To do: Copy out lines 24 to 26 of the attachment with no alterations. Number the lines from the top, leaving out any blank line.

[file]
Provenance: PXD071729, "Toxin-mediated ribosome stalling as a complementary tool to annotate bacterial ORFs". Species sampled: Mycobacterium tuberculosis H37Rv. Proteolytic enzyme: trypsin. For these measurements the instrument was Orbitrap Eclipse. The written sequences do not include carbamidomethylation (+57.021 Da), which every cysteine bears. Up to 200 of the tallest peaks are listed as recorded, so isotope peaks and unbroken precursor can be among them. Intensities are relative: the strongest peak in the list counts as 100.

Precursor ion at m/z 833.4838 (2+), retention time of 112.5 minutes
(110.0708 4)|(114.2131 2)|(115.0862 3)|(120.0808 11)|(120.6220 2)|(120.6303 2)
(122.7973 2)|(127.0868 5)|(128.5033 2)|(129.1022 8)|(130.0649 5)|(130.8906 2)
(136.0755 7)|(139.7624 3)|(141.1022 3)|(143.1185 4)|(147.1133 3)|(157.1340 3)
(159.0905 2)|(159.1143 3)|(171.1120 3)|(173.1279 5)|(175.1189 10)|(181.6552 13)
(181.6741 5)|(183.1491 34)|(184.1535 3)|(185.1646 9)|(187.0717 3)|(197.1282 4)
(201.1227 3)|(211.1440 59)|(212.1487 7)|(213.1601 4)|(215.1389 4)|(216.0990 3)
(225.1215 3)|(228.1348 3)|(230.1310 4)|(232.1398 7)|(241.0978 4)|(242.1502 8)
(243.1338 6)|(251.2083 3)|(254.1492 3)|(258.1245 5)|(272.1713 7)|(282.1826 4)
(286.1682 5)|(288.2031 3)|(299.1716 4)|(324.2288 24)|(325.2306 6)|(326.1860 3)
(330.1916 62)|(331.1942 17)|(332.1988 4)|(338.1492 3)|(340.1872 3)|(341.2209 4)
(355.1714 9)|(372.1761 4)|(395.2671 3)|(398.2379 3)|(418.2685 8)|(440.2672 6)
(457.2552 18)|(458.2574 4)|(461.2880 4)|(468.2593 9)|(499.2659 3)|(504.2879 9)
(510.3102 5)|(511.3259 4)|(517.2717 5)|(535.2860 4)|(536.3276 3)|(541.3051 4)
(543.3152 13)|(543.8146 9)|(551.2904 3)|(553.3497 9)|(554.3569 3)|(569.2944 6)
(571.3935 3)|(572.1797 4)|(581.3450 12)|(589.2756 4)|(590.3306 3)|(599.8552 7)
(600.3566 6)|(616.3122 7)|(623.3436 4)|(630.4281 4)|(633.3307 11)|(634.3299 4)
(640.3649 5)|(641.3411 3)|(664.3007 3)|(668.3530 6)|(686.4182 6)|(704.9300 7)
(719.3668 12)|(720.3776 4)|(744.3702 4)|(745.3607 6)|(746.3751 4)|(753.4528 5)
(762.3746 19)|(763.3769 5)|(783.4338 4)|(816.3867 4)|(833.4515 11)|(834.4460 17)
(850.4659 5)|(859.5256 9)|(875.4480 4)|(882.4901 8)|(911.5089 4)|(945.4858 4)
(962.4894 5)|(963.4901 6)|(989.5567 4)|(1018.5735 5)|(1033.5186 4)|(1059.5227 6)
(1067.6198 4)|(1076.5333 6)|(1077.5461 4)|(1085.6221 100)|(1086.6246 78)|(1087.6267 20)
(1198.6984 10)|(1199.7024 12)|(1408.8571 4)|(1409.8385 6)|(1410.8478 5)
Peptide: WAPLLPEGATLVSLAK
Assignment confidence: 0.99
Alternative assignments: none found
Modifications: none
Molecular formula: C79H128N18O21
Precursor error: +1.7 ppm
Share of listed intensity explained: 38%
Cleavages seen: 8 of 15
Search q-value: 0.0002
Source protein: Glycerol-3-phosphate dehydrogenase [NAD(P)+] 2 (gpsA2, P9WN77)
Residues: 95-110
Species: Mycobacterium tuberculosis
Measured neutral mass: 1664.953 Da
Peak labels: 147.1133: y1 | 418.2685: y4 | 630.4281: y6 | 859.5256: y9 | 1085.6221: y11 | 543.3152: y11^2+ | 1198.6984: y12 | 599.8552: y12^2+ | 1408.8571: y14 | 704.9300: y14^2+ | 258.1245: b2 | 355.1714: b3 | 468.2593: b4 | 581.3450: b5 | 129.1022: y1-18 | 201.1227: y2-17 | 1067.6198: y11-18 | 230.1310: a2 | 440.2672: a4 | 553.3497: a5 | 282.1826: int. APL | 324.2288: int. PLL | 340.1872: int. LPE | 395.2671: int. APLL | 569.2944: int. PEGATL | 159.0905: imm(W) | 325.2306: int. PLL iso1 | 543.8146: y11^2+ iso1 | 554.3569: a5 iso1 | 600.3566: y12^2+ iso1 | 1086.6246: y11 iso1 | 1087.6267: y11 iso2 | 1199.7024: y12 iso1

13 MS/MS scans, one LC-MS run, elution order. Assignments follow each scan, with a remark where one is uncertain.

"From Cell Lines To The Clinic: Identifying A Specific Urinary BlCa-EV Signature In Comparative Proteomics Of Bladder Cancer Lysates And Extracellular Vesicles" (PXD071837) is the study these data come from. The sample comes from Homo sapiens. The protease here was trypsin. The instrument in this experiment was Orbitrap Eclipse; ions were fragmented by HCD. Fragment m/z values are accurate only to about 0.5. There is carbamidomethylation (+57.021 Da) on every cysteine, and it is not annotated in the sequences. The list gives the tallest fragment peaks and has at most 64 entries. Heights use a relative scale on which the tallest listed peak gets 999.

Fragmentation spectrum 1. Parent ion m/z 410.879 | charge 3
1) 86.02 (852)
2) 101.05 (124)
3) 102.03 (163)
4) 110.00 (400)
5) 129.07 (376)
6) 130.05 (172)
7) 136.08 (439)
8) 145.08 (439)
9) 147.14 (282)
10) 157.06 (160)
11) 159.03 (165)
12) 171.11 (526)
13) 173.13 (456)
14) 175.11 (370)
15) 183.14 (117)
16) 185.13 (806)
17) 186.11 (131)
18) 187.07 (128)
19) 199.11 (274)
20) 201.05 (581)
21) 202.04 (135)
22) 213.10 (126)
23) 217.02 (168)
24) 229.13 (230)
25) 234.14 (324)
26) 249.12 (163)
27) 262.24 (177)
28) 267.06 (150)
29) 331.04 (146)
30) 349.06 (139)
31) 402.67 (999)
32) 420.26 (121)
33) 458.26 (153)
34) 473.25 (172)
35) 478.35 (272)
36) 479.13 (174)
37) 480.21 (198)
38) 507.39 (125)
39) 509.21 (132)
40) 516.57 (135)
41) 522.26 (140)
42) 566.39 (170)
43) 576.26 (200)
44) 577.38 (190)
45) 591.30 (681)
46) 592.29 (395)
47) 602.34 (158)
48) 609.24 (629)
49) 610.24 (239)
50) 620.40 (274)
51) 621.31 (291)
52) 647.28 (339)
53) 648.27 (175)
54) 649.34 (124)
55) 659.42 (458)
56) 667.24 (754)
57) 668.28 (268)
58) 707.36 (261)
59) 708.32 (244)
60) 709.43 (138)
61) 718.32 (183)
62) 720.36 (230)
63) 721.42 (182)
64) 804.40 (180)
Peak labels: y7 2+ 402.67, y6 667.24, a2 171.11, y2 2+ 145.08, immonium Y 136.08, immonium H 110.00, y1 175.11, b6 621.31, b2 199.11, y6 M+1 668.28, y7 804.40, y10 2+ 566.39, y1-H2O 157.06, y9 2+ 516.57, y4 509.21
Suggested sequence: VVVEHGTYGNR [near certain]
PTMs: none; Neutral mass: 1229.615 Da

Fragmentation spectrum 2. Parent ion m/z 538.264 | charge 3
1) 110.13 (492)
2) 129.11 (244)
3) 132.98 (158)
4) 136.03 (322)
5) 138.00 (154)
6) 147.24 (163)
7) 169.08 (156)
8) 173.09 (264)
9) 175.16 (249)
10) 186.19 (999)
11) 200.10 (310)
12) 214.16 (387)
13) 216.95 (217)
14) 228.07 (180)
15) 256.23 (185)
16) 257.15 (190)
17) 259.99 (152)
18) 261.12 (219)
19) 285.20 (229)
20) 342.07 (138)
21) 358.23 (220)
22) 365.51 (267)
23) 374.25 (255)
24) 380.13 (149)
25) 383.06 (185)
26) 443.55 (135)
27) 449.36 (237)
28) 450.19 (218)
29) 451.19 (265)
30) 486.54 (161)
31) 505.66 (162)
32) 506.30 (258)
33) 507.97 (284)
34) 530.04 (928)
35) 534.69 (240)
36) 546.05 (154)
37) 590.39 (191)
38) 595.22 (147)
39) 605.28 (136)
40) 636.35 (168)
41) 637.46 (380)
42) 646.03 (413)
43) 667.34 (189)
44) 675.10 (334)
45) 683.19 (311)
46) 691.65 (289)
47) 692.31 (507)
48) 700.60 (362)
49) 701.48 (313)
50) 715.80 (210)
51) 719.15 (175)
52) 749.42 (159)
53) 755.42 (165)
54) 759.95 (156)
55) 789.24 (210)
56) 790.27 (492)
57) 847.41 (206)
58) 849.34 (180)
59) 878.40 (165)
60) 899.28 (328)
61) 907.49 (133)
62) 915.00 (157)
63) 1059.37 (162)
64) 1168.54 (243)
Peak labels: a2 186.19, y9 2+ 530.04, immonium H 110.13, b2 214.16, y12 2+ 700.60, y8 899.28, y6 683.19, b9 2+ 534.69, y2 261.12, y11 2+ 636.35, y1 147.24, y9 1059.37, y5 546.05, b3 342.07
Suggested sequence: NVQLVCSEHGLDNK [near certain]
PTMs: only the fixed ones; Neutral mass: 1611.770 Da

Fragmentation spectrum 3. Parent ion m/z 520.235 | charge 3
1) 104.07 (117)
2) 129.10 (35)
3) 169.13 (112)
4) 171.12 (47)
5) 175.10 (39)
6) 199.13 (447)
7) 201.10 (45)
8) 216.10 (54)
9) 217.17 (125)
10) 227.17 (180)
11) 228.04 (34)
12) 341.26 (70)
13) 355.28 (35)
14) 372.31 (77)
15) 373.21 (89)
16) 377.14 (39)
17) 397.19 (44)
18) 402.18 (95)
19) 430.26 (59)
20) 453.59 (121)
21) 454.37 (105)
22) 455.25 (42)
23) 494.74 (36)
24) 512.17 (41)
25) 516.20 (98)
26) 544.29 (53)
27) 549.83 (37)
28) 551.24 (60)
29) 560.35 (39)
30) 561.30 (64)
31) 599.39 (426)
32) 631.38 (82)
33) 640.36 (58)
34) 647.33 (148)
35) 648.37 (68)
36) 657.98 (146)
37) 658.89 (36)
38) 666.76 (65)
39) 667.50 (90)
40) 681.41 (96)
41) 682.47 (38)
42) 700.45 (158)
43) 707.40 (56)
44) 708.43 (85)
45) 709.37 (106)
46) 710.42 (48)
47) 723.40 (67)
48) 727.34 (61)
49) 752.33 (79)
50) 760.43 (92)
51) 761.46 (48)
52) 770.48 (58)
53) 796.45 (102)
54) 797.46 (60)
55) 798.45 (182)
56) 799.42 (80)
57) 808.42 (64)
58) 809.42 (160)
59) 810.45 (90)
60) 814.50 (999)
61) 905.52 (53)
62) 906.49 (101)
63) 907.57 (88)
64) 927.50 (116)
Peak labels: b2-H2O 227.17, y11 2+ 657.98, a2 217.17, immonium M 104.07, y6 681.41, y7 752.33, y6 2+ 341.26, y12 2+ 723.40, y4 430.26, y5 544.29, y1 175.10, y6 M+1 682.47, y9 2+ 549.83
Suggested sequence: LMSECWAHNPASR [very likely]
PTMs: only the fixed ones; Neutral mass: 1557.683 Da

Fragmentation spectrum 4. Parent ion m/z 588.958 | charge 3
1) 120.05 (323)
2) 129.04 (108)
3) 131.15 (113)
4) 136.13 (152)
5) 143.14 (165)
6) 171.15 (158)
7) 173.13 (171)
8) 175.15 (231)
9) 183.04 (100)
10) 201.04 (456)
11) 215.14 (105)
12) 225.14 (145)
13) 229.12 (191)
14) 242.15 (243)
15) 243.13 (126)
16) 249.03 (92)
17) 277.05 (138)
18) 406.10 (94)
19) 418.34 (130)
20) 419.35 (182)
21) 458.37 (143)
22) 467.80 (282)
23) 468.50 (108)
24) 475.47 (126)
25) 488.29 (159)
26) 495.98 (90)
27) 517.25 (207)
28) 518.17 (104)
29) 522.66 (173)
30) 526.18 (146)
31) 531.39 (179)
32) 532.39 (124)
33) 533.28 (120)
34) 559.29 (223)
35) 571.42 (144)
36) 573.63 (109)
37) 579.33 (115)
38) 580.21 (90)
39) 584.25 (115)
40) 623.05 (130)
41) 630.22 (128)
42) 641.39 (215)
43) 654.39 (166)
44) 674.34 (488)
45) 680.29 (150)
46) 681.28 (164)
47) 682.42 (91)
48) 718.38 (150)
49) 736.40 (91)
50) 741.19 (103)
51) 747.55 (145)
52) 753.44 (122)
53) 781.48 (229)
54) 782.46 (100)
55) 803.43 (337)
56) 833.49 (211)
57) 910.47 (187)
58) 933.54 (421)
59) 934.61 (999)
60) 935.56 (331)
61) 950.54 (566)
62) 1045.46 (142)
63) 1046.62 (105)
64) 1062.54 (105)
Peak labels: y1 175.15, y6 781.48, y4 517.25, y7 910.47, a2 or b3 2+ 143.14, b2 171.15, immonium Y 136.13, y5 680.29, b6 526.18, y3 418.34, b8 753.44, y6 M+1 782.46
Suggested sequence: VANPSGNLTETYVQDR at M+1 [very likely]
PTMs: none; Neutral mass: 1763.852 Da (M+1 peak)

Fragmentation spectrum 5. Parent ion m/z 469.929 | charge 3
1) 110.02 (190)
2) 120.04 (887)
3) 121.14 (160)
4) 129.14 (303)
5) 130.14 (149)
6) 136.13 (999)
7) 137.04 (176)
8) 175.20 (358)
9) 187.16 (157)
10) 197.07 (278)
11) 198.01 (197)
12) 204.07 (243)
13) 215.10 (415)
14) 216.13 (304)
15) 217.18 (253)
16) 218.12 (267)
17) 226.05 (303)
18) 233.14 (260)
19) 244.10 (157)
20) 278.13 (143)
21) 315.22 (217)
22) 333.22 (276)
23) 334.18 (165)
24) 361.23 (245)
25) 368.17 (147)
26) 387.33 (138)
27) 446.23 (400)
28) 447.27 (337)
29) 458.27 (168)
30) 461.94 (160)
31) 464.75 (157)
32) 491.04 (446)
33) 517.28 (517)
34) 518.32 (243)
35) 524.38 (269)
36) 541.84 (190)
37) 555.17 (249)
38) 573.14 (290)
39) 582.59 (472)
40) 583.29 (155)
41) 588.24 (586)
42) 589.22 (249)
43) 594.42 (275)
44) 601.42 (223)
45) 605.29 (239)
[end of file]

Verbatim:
(1067.6198 4)|(1076.5333 6)|(1077.5461 4)|(1085.6221 100)|(1086.6246 78)|(1087.6267 20)
(1198.6984 10)|(1199.7024 12)|(1408.8571 4)|(1409.8385 6)|(1410.8478 5)
Peptide: WAPLLPEGATLVSLAK